Zaza Urushadze’s Estonian film (Georgian co-production) “Tangerines” (2013) doesn’t add anything new or imbue a fresh perspective amongst the myriad of anti-war films. Prior to watching the movie and based on reading the plot, some might judge this film to be an ‘award-bait’ work (“Tangerines” earned an Oscar nomination in the ‘Best Foreign Film’ category – first nomination for an Estonian film). But, this retelling of an often-tackled subject in cinema is laconic, powerful and heartfelt. Yeah, the ultimatum “Tangerines” provides is the same old-school message of ‘trust & love your fellow human beings and lay down the arms’, but how it expresses this message is what makes the film an essential one.
The opening title of “Tangerines” renders the background on Abkhazian-Georgian conflict of 1992 after the collapse of Soviet Union. The Eastern European countries, situated in a corner of Caucasus (vast region between the Black and Caspian seas that contains the Caucasus Mountains), were wracked with escalating civil wars. Russian-backed Abkhazians (also with Chechen mercenaries) fought against Georgians, in the early 90’s, for a parcel of land. The Georgians were accused of conducting ethnic cleansing among the different groups of Abkhazia. Estonians, who lived alongside the Abkhazians and Georgians for more than hundred years (they settled in the area by 1880’s), were caught in the middle of this civil war. By 1992, when the events portrayed in the film are set, many Estonians fled to their homeland.
The idyllic Estonian settlements are almost empty except for a couple of elderly men. Elderly Ivo (Lembit Ulfsak), a carpenter, is making wooden crates in his workshop for his neighbor & friend Margus (Elmo Nuganen), who don’t want to leave his tangerines until it is harvested. A local army commander has promised to Magus to send few men to help with the pickings, but they have to wait for now as war broods over their abandoned town. At one, war literally comes to these elderly men’s doorstep as two bands of rival group kill each other in the streets. Ivo nurses the wounded Chechen mercenary Ahmed (Giorgi Nakashidze) and while digging graves for the dead men notices one Georgian soldier, Niko (Misha Meskhi), who is still breathing. Ivo takes both of the badly wounded men in and brings them back to health (with the help of a doctor friend and Margus). As Ahmed and Niko gradually recover, the bitter enemies vow to kill each other, but both of them also promise Ivo that fight won’t ensue as along as they are living under his roof.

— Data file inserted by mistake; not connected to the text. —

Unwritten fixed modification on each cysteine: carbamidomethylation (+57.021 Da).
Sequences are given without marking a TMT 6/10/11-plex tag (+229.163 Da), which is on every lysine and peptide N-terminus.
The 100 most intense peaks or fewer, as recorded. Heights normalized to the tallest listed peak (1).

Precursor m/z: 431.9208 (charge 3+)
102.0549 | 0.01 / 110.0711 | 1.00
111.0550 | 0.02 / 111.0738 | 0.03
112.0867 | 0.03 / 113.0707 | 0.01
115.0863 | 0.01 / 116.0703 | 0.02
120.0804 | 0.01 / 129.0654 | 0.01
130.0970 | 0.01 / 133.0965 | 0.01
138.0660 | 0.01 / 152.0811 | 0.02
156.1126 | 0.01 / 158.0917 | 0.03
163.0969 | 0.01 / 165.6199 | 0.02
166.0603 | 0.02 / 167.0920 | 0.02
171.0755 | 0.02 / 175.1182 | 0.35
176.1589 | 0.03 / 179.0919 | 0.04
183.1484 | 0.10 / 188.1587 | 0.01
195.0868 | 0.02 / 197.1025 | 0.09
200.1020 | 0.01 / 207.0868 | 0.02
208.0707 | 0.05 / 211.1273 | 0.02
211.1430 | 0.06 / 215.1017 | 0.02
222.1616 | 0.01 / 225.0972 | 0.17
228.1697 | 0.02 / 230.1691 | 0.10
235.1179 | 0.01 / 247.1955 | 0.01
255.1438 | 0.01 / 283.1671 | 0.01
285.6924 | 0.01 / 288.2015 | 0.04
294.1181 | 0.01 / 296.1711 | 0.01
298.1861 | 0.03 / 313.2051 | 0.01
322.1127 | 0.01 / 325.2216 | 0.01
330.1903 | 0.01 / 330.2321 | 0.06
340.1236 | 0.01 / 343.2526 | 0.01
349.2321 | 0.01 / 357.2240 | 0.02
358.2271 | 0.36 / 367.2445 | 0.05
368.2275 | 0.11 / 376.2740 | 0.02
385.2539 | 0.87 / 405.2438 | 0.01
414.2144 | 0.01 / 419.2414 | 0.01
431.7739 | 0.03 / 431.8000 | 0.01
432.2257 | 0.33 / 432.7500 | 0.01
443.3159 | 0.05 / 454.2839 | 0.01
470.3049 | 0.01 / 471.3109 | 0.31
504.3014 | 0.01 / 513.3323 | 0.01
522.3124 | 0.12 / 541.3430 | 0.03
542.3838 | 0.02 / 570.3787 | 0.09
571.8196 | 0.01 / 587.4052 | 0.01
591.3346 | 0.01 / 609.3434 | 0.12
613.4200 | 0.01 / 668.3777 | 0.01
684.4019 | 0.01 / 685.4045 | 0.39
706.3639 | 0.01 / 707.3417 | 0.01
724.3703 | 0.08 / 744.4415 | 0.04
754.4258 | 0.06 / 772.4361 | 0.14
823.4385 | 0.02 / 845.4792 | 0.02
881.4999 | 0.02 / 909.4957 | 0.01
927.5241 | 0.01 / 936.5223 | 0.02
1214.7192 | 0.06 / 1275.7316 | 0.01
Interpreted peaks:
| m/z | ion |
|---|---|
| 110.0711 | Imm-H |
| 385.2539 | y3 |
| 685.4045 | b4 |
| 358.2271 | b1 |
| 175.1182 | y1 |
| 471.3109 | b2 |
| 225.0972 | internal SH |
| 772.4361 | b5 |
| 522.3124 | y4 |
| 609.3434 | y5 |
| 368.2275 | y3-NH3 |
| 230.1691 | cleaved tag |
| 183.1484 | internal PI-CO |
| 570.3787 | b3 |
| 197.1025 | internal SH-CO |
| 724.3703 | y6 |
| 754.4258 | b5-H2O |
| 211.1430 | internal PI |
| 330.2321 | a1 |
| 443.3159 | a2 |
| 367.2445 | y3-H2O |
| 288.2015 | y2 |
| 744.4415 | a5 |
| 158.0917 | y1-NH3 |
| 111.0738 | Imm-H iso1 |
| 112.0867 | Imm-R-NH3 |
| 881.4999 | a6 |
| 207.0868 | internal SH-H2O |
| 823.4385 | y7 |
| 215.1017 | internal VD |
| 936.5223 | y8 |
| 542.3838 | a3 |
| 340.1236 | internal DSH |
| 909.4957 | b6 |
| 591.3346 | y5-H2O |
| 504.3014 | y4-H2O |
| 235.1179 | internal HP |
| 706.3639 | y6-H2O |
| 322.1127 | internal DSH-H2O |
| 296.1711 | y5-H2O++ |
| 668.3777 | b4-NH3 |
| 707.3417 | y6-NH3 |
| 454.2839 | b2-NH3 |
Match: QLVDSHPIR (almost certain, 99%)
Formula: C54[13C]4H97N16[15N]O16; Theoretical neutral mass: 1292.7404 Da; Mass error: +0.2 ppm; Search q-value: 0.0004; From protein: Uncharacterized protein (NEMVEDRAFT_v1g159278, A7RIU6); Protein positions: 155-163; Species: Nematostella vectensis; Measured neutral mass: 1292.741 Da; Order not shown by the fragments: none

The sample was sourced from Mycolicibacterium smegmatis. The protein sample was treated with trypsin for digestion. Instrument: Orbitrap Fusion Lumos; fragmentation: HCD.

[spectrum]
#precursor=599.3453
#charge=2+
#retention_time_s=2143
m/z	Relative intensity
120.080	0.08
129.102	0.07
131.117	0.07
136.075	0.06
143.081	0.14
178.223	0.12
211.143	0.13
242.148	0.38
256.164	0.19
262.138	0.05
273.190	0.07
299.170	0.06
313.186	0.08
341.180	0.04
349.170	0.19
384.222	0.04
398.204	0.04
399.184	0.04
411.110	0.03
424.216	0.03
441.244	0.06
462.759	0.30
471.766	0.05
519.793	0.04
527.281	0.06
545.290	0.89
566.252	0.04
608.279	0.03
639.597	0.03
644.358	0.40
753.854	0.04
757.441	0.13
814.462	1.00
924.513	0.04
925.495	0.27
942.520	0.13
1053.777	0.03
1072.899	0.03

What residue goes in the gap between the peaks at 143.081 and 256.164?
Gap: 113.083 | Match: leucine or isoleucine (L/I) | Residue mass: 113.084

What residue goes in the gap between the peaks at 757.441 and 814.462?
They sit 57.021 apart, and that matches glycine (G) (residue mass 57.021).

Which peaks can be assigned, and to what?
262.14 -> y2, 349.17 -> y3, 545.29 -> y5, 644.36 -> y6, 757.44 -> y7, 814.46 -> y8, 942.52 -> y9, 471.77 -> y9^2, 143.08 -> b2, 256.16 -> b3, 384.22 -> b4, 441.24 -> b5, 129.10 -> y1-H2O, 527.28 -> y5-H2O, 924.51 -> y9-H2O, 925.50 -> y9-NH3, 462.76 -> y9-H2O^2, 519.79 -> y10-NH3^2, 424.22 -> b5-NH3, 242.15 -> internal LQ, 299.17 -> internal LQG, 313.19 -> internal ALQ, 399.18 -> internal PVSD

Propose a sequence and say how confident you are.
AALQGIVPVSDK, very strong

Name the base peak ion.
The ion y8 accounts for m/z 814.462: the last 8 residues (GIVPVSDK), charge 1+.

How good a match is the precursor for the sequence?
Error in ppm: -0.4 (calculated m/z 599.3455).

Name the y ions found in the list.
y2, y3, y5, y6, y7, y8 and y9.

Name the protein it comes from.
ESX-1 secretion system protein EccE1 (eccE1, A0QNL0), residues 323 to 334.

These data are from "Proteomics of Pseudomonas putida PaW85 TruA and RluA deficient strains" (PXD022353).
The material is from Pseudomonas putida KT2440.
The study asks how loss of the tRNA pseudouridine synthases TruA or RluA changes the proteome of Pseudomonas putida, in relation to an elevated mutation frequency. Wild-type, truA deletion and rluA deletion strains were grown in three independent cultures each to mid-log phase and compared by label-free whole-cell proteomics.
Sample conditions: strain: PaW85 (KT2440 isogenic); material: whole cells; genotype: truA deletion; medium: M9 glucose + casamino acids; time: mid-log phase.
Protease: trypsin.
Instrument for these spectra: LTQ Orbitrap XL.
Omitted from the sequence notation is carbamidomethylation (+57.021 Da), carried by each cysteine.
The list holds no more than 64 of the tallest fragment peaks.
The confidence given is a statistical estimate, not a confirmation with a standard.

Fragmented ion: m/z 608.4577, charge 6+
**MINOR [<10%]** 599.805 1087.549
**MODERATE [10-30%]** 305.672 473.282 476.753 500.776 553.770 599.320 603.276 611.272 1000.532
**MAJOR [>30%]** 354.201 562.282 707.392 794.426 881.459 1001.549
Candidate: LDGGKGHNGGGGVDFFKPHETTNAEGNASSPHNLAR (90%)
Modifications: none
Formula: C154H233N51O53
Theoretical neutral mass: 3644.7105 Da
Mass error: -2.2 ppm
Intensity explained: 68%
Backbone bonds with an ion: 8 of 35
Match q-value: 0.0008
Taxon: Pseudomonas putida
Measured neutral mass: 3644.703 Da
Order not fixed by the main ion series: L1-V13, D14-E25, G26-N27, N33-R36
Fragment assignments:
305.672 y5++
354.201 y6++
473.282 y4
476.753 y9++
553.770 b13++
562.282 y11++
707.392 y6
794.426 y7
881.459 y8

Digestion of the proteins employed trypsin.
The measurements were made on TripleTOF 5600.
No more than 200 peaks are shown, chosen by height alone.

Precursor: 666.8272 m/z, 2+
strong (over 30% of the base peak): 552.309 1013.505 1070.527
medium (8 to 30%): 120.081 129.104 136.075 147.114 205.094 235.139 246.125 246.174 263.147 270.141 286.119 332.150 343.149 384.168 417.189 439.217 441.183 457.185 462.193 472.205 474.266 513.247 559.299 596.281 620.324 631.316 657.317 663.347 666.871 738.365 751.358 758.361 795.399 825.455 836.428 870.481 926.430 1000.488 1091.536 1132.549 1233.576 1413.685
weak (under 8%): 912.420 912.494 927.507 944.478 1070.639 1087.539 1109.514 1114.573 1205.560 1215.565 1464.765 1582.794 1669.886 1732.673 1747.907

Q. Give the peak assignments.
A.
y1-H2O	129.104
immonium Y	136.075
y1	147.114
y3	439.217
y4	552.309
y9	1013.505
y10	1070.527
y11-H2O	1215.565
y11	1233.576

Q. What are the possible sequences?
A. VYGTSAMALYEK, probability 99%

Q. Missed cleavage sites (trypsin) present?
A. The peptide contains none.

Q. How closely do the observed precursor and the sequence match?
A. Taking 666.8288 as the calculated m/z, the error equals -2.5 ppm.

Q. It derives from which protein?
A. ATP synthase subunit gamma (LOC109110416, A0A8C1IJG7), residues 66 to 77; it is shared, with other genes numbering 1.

The rest of the film observes the two fighters’ senseless belligerence, mistrust and also examines the region’s conflict in microcosm. The plot’s premise may not be original, but “Tangerines” turns out to be an effective anti-war manifesto, thanks to the nifty skills of the actors involved and director Zaza Urushadze. The film’s title doesn’t seem to be just referring to the colorful fruits amidst the greyish war zone. It might refer to the deep-seated compassion of the two old men in the middle of all these insensible antagonisms. We can also draw comparisons between Margus’ obsessions of harvesting the fruits with that of Ivo’s attention to the soldiers, who genuinely tries to harvest the good will out of them. From one perspective, the orange fruits may be a symbol of hope (for a better future), while from other perspective, the fruits appear to be a symbolic representation of neglected populations that are left to rot, in the name of nationalism.
The script without infusing any enhanced dramatic moments gradually disassembles the mental barriers that reside within Ahmed and Niko from understanding each other. The back-stories and dialogues don’t force any manipulative sentiments on the viewers. The chief accomplishment of Urushadze is the way he casts a poetic eye to the surroundings & characters without ever turning both into a mawkish element. Some might view Urushadze’s decision to not delve deep into the region’s history & conflicts as a flaw, but I think by not enclosing a sense of place or specificity, the movie becomes a powerful universal tale on ethnic prejudices and religious differences. Despite certain feel-good factors, the director has displayed the boundaries to this clear-sighted optimism.The film-maker also doesn’t pass away the instances to include unfeigned tragicomic humor.
The self-referential scene (‘cinema is a big fraud’) as the three old men push the fighters’ van to the bottom of a ravine plus the absurd verbal spat between Ahmed and Niko provides few chuckles, while the shifting opinions of the individuals imbues a lot of poignant moments. The pensive performances of the all-male cast perfectly deliver the dramatic conflicts and social life of the respective characters (especially Lembit Ulfsak, who conveys the essential world weariness and compassion of Ivo). Director Urushadze demonstrates the battles in an intense and jarring manner, particularly the final shoot-out with the Russian soldiers.
“Tangerines” (87 minutes) conveys the time-worn message about how ‘war is brutal’ and how ‘humans would fare well with compassion and trust’, but the path taken to deliver this message is what makes the film fascinating, poignant and universal.